Innovation 360 is hosting a no-fee seminar with director and executive-level telecom operators and service providers from around the region.


16 November – 4pm

Evening Meet & Greet at The Cribb, our offices and incubator of global entrepreneurs.

17 November – 9am

Innovation 360 will integrate the 5-Step Innovation Deployment Framework in considering opportunities for innovation in the telecom industry.

Attendees will be introduced to concepts and organizational change tactics that drive the ability of a firm to be innovative..tomorrow’s basis of competitive advantage.

Topics to be covered include:

  • Innovation culture in leadership and management, strategy and governance; enabling creativity

o   Why Innovation matters more than ever

  • Anticipating the market and changing trends, scenarios, business models

o   Identify issues and concerns about the industry

o   Lessons learned in telecom industry, the changing trajectory

o   Identify telecom customer value propositions

  • Ideation: generating, selecting and prioritizing

o   Growth opportunities in the industry

  • Innovate: from ideas to innovations

o   Types of innovation from new product/service development and business process innovation to business model innovation.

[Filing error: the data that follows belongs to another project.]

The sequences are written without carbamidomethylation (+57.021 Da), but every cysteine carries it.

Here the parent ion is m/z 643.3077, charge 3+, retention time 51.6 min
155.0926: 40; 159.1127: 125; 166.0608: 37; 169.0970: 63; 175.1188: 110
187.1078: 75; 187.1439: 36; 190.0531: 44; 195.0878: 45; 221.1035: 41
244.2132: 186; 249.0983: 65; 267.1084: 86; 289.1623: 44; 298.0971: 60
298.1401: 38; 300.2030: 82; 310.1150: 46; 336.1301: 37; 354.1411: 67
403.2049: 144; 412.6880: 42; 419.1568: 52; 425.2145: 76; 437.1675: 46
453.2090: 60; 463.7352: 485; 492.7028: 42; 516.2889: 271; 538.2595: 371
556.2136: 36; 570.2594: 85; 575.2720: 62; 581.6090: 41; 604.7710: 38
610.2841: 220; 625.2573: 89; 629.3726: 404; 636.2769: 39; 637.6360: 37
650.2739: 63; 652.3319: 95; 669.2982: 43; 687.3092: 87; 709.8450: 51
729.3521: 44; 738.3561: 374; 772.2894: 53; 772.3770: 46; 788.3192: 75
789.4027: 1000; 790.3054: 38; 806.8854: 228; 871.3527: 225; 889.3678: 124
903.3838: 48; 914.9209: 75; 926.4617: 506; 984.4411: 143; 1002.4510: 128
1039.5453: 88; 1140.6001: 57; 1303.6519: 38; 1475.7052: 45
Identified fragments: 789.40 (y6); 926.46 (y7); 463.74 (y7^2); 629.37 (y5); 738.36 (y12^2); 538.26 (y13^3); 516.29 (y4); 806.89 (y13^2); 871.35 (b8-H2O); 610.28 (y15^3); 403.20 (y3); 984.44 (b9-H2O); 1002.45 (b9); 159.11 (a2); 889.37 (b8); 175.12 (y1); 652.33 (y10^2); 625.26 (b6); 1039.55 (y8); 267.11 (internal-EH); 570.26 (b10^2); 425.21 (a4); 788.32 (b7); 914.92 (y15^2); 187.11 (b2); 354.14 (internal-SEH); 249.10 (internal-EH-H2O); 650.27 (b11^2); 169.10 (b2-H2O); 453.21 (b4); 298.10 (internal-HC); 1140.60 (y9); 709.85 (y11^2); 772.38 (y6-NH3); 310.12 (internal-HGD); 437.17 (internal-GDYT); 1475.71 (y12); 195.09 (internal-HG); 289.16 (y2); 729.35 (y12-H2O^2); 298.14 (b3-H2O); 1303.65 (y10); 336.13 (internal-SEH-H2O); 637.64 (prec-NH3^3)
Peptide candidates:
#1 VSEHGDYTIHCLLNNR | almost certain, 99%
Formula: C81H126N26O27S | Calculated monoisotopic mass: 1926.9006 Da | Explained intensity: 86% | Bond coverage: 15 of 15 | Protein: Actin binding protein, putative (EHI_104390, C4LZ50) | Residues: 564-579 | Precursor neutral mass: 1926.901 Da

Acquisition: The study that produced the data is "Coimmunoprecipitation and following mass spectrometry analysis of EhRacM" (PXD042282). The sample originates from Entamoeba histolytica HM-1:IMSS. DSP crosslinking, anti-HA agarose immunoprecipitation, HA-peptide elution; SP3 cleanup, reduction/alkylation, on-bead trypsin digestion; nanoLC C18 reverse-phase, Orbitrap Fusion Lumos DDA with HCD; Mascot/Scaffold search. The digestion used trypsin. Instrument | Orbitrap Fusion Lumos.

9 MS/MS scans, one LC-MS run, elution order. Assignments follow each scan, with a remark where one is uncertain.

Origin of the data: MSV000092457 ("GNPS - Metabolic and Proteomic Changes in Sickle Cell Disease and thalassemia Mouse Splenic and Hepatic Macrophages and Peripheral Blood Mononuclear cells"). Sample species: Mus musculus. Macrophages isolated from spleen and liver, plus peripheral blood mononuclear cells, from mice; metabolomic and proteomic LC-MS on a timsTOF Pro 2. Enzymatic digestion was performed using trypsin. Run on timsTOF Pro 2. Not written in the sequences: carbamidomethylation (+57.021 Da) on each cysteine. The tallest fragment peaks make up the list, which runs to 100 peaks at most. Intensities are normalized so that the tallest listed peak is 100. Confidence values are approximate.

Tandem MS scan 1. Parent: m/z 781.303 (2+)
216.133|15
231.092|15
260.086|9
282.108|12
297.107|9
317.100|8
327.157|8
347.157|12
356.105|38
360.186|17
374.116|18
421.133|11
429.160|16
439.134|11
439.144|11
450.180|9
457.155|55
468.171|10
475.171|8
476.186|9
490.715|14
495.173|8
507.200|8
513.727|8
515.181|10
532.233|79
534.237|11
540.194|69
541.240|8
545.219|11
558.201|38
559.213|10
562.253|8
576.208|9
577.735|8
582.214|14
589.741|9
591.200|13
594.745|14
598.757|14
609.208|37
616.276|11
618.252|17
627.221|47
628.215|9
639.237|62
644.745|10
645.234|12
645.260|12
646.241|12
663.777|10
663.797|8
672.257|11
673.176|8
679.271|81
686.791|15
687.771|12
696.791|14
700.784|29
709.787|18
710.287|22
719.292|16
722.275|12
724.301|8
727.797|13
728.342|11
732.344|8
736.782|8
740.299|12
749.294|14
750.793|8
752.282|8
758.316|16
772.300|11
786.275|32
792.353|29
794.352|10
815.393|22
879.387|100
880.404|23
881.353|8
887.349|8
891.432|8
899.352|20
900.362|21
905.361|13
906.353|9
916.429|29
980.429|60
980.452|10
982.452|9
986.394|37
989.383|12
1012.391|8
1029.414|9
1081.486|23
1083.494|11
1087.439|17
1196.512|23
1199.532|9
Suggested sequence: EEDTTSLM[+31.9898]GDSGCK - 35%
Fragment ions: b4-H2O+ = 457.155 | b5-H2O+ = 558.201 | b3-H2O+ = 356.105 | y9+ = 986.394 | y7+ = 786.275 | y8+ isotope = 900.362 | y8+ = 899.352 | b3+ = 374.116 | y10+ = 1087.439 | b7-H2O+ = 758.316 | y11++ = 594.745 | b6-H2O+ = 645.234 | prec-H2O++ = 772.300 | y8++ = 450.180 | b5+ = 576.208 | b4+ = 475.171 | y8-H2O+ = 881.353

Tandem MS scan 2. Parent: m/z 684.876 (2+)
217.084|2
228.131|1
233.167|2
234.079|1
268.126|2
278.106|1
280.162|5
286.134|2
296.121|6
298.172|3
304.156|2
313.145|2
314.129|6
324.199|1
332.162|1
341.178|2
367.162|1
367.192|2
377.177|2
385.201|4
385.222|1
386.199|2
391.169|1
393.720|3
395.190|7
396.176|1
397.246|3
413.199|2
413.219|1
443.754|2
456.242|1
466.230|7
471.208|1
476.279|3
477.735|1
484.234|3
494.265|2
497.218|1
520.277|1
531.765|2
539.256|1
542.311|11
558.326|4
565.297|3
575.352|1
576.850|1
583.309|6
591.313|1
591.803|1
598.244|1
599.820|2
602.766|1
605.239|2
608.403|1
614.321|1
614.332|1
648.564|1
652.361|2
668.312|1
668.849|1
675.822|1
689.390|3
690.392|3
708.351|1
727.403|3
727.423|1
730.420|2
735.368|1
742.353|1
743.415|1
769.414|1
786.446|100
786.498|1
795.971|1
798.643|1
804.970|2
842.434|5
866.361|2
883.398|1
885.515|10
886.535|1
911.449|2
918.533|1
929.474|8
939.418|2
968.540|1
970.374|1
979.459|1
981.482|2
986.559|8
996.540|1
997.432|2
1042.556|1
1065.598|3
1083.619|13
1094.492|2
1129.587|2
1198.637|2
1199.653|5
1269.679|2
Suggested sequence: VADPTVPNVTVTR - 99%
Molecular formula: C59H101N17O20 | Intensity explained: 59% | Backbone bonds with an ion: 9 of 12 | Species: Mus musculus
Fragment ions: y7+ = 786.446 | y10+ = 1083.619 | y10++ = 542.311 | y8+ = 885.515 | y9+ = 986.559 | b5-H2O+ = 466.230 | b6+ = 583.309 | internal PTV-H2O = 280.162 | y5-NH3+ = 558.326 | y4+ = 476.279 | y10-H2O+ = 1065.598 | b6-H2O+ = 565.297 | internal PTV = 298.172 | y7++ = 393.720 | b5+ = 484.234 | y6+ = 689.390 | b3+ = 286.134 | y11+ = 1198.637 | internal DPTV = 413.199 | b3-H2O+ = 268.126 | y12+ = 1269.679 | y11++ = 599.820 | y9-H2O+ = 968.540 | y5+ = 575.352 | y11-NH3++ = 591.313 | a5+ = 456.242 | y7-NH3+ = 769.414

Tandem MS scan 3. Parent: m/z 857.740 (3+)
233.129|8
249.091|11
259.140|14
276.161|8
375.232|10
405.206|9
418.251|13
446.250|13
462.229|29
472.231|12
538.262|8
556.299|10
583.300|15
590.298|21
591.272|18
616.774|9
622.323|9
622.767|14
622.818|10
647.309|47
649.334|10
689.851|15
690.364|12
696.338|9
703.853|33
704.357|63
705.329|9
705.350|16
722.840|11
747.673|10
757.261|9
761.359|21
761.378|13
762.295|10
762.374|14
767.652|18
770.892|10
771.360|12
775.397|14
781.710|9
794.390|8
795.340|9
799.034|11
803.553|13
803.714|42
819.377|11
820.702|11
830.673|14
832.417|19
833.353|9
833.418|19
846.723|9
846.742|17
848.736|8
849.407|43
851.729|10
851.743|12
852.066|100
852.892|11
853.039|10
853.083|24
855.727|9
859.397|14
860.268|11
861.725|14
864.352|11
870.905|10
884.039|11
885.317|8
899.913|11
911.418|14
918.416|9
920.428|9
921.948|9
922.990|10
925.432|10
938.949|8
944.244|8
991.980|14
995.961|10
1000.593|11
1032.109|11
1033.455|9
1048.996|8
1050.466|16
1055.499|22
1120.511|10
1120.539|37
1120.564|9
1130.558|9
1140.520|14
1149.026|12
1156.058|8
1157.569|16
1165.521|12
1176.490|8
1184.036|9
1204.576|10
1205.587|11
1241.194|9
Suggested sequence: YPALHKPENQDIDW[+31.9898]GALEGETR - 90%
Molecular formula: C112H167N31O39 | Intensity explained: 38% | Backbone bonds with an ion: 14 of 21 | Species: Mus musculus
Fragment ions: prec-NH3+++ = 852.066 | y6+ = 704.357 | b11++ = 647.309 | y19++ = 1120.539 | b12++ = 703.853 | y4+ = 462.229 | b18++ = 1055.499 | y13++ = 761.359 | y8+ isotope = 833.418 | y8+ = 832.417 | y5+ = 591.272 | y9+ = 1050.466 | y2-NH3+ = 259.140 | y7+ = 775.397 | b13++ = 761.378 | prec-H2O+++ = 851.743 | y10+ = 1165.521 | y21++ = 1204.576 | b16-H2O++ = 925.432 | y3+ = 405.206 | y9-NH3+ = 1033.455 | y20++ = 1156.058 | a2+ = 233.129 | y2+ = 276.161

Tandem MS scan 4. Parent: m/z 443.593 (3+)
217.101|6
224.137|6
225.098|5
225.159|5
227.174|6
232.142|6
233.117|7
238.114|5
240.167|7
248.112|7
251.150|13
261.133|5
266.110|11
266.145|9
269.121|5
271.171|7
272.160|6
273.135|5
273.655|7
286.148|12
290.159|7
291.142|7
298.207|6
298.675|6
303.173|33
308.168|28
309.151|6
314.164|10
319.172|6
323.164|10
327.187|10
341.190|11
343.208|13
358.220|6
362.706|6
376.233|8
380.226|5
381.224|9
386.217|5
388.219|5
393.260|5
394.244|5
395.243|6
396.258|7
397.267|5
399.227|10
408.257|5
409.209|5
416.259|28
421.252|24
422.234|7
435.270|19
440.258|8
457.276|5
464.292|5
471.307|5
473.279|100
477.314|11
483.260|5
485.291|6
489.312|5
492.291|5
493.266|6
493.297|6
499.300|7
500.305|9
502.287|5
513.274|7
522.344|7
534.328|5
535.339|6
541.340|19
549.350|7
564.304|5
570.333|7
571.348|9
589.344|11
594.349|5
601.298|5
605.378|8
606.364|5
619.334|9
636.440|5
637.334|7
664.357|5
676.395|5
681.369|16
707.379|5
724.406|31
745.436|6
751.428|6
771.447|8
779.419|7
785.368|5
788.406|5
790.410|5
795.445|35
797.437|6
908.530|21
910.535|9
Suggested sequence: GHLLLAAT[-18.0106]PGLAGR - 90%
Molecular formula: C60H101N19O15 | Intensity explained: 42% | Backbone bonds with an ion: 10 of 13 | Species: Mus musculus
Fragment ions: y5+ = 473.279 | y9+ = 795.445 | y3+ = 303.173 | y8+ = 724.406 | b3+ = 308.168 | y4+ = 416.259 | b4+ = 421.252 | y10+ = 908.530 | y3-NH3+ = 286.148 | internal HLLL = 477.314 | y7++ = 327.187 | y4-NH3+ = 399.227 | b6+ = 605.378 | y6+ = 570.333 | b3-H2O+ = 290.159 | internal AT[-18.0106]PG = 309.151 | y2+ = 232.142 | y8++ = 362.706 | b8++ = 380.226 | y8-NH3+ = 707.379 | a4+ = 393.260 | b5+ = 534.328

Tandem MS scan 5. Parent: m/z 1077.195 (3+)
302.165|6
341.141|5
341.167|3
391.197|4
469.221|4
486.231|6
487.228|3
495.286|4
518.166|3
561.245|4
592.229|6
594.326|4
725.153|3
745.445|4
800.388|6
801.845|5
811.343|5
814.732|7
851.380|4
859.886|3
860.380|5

o   Red and Blue Ocean Strategy – finding the white space

  • Accelerate: Taking innovations to market – institutionalizing an Innovation Program Office and incubator, nurturing an ecosystem for commercialization of ideas, accelerating ideas post-prototype with go-to-market plans and customer validation.

Contact Catherine Bentley at for more information and to reserve.



Investing in Knowledge Based Capital Encourages Disruptive Innovation

When considering issues related to the development of innovation within any economy, it is worthwhile to discuss the elements that can create an environment, or innovation ecosystem (1), that nurtures disruptive innovation. As you may recall, disruptive innovation is the ability of seemingly new and “less desirable” alternatives to steal market share or ultimately drive out incumbents from any given market.

uae-knowledgeKnowledge Benchmarks and Innovation